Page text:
I Was Stalin's Double (except for My Ears.); THE REAL TYRANT: Joseph Stalin Feared for His Life and Used Body Doubles SPOT THE DIFFERENCE: Felix Dadaev Even Fooled Stalin's Closest Aides. He Is on the Left, and Stalin Is Above
Byline: Will Stewart
THE narrow, baggy eyes and droopy moustache are unmistakable - featuresthat terrified half the world, condemned millions to a cruel death and whicheven today are an instant symbol of monstrous despotism.
Yet the man who so clearly has Joseph Stalin's face upon his shoulders is notStalin at all. Despite the careful curve of the brows and the immaculate hair,these pictures show someone else entirely, someone who has never been supremeleader of the Soviet Republic.
This, as the Russian public has been learning, is Felix Dadaev, a dancer andjuggler who, amid the desperate defence against Hitler's invading armies, wasordered to the Kremlin to work as Stalin's body double.
For more than half a century, Dadaev remained silent, fearing a death sentenceshould he dare to open his mouth.
But at the age of 88, and with the apparent approval of the Putin regime, hehas finally come forward to tell a quite remarkable story.
It takes him from the ruined streets of Grozny all the way to Yalta on theBlack Sea coast for the historic three-powers showdown, where Stalin, Churchilland Roosevelt fought to determine the shape of post-war Europe.
Dadaev's new autobiography explains that he was one of four men employed toimpersonate the supreme leader, taking his place in motorcades, at rallies, onnewsreel footage and wherever - as at Yalta - Stalin feared he was inparticular danger.
The Russian media has been enthralled. For years, speculation about Stalin'sbody doubles remained just that, with the truth locked away in the KGB archivesand protected by the culture of paranoia. Dadaev is the first living proof thatthe stories were correct.
Even now - with the Russian security services resurgent - it is unlikely thathis book, Variety Land, would have been published without official approval.
Brief statements from the KGB archives, the state film industry Mosfilm and thestate-run Academy of Security, Defence, Law and Order have supported Dadaev'sversion of events.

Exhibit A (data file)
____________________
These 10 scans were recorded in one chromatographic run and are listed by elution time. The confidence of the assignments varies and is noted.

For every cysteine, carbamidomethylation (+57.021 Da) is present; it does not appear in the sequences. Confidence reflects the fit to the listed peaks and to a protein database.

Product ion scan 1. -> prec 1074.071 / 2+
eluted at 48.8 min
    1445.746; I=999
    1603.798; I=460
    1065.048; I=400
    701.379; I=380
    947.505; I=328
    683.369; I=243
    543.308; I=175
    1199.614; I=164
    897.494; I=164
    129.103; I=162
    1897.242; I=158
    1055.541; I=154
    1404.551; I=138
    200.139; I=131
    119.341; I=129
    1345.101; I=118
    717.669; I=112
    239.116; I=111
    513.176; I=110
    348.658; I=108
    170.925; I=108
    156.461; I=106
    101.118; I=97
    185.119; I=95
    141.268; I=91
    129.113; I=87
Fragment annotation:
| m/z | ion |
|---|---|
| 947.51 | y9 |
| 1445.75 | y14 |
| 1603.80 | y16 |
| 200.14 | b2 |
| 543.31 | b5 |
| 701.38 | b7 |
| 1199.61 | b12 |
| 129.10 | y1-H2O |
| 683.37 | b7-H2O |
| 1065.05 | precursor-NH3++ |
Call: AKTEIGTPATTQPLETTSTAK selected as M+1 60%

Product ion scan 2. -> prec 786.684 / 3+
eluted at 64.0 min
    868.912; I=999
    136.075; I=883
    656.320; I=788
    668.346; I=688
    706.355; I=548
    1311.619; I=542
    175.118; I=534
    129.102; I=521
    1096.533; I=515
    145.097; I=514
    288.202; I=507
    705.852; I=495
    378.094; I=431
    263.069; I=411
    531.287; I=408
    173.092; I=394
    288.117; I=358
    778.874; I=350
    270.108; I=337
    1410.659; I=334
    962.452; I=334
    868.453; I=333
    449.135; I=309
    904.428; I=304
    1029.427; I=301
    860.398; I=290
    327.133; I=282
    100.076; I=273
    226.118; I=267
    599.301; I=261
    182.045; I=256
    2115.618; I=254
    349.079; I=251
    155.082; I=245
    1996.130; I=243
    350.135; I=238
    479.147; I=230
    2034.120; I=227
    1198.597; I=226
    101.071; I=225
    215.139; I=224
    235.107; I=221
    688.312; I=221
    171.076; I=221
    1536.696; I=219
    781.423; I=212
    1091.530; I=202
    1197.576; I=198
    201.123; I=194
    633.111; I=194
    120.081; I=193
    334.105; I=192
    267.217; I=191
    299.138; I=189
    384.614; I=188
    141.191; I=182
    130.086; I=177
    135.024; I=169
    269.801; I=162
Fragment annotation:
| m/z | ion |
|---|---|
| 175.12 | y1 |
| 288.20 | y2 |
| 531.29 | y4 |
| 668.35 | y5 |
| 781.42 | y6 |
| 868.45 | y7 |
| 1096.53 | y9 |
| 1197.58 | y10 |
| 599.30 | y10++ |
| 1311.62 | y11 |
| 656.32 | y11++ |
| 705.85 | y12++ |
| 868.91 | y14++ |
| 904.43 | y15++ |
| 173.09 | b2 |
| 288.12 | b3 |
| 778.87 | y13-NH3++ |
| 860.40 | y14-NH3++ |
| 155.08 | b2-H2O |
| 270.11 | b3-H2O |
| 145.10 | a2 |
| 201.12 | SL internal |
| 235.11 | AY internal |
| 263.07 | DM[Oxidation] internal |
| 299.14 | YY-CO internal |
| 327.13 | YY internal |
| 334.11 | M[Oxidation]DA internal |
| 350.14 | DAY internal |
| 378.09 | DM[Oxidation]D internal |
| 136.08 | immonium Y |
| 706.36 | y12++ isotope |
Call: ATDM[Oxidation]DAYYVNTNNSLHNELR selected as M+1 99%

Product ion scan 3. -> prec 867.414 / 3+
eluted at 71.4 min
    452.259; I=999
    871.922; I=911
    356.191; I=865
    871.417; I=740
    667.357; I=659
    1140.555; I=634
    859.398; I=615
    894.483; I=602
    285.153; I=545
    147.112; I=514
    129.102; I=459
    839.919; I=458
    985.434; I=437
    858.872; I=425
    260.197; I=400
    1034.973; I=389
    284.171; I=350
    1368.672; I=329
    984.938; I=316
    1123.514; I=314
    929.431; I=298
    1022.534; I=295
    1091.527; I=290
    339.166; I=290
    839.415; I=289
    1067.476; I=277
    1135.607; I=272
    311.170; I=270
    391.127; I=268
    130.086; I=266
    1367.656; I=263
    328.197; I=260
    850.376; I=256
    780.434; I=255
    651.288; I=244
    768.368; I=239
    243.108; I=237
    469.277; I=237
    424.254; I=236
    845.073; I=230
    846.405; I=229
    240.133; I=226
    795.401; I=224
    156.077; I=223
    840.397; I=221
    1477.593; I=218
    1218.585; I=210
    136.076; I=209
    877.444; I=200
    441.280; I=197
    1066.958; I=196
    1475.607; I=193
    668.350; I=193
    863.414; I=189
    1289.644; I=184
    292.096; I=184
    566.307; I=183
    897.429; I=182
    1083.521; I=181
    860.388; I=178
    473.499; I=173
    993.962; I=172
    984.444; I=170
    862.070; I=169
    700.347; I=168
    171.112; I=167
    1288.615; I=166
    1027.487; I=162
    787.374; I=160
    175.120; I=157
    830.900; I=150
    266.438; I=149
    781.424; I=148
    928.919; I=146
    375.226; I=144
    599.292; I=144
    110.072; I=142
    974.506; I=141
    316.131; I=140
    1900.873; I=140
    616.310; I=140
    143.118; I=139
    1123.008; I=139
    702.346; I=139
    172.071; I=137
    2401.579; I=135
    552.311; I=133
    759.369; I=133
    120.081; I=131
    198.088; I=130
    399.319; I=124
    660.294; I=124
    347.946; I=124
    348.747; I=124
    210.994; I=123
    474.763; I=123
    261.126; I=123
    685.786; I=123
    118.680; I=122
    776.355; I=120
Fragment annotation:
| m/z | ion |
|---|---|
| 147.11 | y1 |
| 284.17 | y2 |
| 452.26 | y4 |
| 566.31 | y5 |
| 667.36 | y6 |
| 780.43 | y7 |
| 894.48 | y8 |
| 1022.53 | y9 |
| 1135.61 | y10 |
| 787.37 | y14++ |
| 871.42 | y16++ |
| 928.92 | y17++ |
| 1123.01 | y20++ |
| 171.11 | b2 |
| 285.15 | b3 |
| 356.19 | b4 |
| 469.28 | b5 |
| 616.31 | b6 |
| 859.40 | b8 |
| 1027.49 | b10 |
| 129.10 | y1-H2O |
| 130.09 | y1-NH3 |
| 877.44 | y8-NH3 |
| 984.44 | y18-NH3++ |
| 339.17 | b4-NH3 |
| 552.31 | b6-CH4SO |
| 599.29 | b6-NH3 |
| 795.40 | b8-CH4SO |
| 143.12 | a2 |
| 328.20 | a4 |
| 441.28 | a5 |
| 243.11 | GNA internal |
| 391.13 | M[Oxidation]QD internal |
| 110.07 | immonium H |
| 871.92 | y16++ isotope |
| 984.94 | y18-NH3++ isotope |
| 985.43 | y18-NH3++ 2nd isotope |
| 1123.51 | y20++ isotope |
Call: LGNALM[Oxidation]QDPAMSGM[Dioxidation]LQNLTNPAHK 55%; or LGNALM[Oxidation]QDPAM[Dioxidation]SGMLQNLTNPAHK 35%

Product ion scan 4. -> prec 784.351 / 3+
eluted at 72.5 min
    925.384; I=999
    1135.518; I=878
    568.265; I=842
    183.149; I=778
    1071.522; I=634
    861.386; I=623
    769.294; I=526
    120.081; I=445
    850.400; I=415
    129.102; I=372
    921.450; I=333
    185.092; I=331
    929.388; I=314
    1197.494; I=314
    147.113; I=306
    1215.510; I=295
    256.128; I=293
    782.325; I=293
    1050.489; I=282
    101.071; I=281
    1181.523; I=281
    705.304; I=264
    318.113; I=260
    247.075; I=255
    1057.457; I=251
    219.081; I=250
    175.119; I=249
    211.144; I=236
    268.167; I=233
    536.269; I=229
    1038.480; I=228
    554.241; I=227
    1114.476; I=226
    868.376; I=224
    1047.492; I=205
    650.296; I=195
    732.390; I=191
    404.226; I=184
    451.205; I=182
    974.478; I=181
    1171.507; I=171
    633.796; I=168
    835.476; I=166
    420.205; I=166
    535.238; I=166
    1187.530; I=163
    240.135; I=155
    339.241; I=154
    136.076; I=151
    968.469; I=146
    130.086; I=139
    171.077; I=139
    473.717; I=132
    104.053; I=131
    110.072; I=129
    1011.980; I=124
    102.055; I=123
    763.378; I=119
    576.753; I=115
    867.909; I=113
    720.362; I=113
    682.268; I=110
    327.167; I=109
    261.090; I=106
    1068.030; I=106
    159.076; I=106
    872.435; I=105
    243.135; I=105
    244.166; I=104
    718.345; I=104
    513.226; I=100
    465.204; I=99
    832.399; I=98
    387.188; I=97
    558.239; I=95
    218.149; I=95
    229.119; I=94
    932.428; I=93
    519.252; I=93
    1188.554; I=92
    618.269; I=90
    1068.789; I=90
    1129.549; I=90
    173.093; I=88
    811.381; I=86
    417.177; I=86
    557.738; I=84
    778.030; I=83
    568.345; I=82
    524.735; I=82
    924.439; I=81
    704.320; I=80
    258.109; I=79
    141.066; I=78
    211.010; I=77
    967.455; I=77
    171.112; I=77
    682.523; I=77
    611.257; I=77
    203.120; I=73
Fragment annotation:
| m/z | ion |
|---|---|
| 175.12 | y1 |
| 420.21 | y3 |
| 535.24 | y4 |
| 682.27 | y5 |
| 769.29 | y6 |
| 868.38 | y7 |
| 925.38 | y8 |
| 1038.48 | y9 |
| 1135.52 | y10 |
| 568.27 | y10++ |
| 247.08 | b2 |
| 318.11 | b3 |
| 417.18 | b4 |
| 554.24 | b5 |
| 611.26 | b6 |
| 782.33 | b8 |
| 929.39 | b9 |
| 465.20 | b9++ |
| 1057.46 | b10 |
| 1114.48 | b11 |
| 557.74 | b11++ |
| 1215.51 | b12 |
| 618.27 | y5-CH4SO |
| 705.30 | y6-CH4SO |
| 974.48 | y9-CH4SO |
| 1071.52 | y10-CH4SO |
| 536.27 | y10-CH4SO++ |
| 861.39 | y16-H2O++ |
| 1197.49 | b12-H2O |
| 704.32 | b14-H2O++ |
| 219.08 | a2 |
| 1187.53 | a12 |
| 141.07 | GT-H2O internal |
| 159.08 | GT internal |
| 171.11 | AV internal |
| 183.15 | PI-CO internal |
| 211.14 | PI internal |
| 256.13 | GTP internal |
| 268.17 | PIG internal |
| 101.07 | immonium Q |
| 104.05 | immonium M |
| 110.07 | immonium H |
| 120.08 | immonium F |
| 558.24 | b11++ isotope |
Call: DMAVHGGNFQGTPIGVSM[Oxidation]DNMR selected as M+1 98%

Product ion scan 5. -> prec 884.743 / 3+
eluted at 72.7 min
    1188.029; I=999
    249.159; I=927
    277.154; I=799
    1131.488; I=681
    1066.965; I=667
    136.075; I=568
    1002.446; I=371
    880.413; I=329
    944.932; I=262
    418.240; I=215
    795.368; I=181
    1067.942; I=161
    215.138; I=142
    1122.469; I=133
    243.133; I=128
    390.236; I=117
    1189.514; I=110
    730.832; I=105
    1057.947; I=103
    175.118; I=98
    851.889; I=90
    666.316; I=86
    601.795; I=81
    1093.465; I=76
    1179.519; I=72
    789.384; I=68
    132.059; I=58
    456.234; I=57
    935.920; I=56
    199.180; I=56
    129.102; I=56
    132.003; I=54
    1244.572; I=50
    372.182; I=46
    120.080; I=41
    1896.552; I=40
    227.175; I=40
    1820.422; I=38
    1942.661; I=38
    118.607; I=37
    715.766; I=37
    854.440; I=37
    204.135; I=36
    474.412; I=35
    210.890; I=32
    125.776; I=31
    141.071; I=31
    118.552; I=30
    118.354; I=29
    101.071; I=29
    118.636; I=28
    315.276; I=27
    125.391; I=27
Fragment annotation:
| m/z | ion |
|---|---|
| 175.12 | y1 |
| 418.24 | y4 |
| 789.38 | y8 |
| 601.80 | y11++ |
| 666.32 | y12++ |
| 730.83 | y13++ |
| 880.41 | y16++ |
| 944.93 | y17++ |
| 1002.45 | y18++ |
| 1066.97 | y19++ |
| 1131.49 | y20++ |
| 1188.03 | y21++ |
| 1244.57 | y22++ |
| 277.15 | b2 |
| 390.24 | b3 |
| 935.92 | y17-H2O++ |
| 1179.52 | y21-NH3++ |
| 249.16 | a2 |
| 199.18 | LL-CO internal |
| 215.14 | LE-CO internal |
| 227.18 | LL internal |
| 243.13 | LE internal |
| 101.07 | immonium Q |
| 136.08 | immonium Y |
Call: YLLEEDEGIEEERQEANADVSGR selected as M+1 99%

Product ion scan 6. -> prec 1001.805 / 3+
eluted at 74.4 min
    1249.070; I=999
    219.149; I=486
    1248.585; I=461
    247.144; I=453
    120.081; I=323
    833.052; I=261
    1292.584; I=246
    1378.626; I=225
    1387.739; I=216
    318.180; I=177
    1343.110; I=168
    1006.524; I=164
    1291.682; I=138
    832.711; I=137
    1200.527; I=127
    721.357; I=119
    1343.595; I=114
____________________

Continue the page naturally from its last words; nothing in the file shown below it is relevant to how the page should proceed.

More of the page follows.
'Even when I was young, my friends joked that I looked like Stalin,' herecalled. 'By the time my make-up and training were complete, I was like him inevery way, except perhaps my ears. They were too small.' Trained at thepersonal request of Stalin, Dadaev attended rallies and meetings across Russiawearing the leader's trademark Red Army cap and heavy overcoat encrusted withmedals.
He rarely had a speaking part but, in an age before television, his carefullycopied appearance and mannerisms went down well. It helped that he had trainedas both an actor and illusionist.
Dadaev was born in the Caucasian highlands of Dagestan and, when his familymoved to Grozny, in 'His chiefs shivered - everyone was scared'
Chechnya, he began taking ballet lessons - quite normal for a Russian boy inSoviet times.
At the age of 16, he had been offered a place in the State Singing and DanceBand of Ukraine. But war broke out and, instead of joining a tour of Britainwith the band, Dadaev was posted to a concert brigade, where he performed as adancer, juggler and illusionist.
He was required to fight, too, and was so badly injured during the Russianliberation of Grozny in 1942 that his family was told he had been killed. 'Iwas one of seven "corpses" delivered to a hospital, but another guy and I werestill alive,' he said.
That 'death' was the start of a strange double life. One evening in 1943, hewas flown to a cottage near Moscow where officers from the NKVD (predecessor ofthe KGB) demanded that he forge a new and distinctive identity.
'I was flattered, of course - proud to look like the leader, proud to thinkwhat my friends who teased me about looking like him when I was young would saynow,' he said.
Just into his 20s, Dadaev was a great deal younger than Stalin, but make-up andthe strain of war meant that he could pass as a 60-year-old. …